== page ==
to be awarded government contracts.

    I appointed more convicted criminals to administration
    than any President in U.S. history.

    I created the Ministry of Homeland Security, the
    largest bureaucracy in the history of the United
    States government.

    I've broken more international treaties than any
    President in U.S. history.

    I am the first President in U.S. history to have the
    United Nations remove the U.S. from the Human Rights

    I withdrew the U.S. from the World Court of Law.

    I refused to allow inspector's access to U.S.
    "prisoners of war" detainees and thereby have refused
    to abide by the Geneva Convention.

    I am the first President in history to refuse United
    Nations election inspectors (during the 2002 U.S.

    I set the record for fewest numbers of press
    conferences of any President since the advent of

    I set the all-time record for most days on vacation in
    any one-year period. After taking off the entire month
    of August, I presided over the worst security failure
    in U.S. history.

    I garnered the most sympathy for the U.S. after the
    World Trade Center attacks and less than a year later
    made the U.S. the most hated country in the world, the
    largest failure of diplomacy in world history.

    I have set the all-time record for most people
    worldwide to simultaneously protest me in public
    venues (15 million people), shattering the record for
    protests against any person in the history of mankind.

    I am the first President in U.S. history to order an
    unprovoked, pre-emptive attack and the military
    occupation of a sovereign nation. I did so against the
    will of the United Nations, the majority of U.S.
    citizens, and the world community.

    I have cut health care benefits for war veterans and
    support a cut in duty benefits for active duty troops
    and their families -- in wartime.

    In my State of the Union Address, I lied about our
    reasons for attacking Iraq and then blamed the lies on
    our British friends.

    I am the first President in history to have a majority
    of Europeans (71%) view my presidency as the biggest
    threat to world peace and security.

    I am supporting development of a nuclear "Tactical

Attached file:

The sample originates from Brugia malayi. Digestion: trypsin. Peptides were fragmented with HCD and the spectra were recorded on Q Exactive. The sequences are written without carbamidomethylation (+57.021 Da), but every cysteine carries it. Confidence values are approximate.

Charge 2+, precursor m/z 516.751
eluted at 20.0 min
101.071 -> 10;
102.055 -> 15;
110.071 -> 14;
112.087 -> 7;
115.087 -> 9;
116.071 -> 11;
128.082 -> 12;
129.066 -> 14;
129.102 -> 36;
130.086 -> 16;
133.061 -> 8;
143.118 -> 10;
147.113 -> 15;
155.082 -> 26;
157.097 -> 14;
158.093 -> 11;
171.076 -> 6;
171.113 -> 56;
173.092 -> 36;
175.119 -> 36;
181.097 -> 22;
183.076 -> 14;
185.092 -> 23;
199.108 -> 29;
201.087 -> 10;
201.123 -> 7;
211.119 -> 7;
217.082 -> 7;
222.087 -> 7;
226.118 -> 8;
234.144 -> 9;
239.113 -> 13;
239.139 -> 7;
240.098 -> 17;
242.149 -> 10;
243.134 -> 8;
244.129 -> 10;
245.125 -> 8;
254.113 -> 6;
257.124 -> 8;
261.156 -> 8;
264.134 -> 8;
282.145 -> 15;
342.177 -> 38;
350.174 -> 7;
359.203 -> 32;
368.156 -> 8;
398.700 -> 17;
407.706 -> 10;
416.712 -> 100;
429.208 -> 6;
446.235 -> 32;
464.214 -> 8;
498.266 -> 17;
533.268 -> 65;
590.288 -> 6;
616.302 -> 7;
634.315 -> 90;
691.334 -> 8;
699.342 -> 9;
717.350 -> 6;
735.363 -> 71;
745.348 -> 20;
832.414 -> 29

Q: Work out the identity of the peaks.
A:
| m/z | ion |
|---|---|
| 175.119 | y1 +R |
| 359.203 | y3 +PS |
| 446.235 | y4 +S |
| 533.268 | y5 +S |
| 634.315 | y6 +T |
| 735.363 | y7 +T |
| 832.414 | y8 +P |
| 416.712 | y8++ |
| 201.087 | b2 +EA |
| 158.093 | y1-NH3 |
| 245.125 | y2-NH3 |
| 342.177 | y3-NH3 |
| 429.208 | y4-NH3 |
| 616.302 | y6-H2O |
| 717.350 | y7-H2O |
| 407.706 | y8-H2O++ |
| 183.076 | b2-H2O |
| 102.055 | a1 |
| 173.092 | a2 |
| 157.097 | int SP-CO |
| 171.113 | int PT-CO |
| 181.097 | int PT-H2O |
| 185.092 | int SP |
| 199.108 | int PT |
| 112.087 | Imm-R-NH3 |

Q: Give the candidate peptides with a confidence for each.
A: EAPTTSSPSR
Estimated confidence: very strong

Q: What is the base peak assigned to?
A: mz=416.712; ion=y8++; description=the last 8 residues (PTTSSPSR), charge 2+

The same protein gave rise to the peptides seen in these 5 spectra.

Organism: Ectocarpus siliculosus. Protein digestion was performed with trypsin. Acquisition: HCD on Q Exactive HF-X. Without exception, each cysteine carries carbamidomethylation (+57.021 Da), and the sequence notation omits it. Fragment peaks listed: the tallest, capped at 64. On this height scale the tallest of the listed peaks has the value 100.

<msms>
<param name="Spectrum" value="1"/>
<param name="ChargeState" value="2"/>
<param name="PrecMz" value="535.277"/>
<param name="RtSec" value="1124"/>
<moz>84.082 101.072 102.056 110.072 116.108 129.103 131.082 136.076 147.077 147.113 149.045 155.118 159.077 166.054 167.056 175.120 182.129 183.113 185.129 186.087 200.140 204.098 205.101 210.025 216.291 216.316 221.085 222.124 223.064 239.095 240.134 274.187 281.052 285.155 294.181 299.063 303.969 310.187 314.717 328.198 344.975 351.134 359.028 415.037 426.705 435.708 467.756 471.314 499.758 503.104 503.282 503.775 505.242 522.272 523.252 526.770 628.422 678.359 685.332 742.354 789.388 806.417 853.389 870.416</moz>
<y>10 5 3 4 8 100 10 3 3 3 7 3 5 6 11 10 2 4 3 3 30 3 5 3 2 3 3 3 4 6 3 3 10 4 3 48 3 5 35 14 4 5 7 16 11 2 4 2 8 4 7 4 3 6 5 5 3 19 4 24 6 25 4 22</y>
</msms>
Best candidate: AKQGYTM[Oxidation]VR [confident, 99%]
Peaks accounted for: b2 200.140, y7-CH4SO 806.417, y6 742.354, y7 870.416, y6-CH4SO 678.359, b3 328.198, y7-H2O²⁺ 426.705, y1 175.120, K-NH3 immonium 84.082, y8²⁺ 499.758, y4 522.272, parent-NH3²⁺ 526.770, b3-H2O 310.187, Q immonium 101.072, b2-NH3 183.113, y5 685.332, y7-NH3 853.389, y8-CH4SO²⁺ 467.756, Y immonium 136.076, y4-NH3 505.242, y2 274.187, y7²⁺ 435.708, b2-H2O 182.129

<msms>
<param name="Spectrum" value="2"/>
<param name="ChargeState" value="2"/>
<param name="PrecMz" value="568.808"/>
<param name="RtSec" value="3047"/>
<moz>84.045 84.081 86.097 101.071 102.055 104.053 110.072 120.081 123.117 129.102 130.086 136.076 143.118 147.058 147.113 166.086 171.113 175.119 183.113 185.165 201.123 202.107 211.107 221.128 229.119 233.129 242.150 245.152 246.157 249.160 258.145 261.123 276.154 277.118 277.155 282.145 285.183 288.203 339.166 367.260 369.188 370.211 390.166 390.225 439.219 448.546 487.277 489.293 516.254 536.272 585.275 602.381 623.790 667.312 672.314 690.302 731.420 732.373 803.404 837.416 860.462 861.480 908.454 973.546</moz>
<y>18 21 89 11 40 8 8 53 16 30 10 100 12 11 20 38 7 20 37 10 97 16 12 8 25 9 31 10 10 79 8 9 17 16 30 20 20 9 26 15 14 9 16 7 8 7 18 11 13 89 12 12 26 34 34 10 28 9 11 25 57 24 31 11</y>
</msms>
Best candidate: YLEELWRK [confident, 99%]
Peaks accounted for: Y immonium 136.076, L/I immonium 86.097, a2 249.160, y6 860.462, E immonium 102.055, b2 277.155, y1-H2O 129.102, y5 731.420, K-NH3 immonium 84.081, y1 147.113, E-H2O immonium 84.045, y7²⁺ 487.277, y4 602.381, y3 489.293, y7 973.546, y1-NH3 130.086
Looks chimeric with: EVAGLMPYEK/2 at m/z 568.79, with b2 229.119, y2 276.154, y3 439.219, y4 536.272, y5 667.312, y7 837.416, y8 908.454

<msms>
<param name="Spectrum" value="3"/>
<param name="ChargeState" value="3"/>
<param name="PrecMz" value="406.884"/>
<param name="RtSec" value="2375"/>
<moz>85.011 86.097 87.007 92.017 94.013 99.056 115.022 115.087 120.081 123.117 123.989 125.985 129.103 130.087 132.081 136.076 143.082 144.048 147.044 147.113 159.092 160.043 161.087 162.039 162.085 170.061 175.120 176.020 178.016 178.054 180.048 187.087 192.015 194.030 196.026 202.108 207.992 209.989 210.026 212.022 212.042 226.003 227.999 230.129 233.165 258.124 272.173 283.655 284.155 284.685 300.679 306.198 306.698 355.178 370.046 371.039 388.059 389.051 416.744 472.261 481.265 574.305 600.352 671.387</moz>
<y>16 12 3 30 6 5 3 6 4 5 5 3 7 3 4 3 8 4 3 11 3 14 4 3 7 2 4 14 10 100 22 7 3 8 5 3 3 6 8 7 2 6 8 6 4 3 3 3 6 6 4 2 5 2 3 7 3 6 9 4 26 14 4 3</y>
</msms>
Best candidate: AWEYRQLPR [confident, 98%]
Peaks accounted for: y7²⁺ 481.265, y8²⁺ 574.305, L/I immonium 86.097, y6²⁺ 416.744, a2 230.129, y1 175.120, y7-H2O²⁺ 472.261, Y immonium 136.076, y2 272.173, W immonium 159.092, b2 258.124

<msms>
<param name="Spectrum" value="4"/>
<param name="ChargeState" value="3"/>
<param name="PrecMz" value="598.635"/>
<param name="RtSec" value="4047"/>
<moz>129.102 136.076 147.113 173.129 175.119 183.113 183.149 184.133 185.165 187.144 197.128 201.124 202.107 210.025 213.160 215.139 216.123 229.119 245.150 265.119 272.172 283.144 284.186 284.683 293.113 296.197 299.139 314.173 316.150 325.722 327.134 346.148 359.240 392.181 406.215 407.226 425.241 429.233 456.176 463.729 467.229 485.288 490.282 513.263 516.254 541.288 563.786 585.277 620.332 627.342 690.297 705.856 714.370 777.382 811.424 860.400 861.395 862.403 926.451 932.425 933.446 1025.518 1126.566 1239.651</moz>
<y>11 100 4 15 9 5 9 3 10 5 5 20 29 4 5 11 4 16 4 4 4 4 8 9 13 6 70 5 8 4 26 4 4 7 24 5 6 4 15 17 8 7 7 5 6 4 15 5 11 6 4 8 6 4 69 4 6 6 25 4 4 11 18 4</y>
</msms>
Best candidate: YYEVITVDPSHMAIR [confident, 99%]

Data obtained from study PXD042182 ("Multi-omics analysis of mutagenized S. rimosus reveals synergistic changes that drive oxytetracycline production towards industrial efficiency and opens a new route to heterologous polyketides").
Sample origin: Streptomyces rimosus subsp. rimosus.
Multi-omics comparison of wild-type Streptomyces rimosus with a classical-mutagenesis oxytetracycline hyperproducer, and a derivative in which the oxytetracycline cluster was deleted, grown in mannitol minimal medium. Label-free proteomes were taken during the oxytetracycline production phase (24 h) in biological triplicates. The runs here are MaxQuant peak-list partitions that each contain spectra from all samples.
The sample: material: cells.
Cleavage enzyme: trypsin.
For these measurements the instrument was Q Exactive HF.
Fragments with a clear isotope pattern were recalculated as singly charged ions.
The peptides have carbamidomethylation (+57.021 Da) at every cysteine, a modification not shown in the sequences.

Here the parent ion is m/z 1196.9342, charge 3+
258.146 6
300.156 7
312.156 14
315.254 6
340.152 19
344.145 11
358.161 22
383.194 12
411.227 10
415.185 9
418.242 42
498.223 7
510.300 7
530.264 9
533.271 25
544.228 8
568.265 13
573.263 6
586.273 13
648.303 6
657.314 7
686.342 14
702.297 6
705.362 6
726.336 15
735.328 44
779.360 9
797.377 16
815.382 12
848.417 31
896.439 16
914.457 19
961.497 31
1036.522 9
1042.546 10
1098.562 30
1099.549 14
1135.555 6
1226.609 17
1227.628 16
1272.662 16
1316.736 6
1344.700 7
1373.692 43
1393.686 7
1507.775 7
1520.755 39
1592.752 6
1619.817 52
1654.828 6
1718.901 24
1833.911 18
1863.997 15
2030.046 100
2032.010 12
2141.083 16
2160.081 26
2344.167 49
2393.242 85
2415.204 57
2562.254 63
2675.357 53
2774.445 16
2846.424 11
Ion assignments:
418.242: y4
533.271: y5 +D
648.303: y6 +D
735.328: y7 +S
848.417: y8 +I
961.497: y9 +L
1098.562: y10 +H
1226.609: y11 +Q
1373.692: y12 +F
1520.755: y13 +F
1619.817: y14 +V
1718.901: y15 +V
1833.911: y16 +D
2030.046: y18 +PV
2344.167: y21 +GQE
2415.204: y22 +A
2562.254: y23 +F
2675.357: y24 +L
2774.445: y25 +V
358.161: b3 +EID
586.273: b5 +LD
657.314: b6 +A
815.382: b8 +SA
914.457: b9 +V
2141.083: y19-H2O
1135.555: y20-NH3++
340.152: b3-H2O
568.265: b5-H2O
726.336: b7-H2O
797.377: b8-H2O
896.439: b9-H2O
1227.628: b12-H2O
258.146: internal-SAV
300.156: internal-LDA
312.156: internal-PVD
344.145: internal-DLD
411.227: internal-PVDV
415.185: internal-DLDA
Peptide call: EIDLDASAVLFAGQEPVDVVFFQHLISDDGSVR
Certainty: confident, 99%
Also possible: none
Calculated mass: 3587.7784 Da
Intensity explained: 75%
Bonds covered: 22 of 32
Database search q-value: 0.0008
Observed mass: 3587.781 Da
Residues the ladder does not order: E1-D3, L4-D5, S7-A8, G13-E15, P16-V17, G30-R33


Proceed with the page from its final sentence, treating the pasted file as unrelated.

Bunker Buster," a WMD.

    I have so far failed to fulfill my pledge to bring
    Osama Bin Laden to justice.

    During the Iraq War and Occupation thousands of
    American troops were injured and killed. I did not
    have the time to attend any of the funerals for our
    fallen soldiers but I did have the time to attend more
    than 43 fund-raising events of the Republican party


    All records of my tenure as governor of Texas are now
    in my father's library, sealed and unavailable for
    public view.

    All records of SEC investigations into my insider
    trading and my bankrupt companies are sealed in
    secrecy and unavailable for public view.

    All records or minutes from meetings that I, or my
    Vice-President, attended regarding public energy
    policy are sealed in secrecy and unavailable for
    public review.

    VOTING IN 2004.

  2. rajyc

    rajyc New Member


    He beat both Saddam and Bin Laden by a wider margin.
  3. gkillion

    gkillion New Member

    Anybody know a good reason to vote for Kerry?
  4. me again

    me again Well-Known Member


    Just one: Bush :D
  5. nosborne48

    nosborne48 Well-Known Member

  6. AV8R

    AV8R Active Member

    I'm totally convinced, Carl. Sign me up for the Kerry ticket right away. Better yet, skip Kerry and let's put Hillary in there post haste!

    This AWOL stuff is just childish; it doesn't matter how many facts you present, this stuff keeps getting recycled anyway. Let's consider some facts, shall we?...